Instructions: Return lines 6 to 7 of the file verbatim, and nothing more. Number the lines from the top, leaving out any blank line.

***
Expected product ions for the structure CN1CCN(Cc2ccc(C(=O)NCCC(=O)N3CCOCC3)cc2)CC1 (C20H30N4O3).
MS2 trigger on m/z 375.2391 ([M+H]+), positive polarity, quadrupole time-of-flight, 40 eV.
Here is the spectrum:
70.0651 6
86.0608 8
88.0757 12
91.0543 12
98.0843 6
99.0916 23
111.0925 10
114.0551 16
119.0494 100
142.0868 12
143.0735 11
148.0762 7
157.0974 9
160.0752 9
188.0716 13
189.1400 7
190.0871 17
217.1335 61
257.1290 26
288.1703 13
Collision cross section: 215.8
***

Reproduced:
88.0757 12
91.0543 12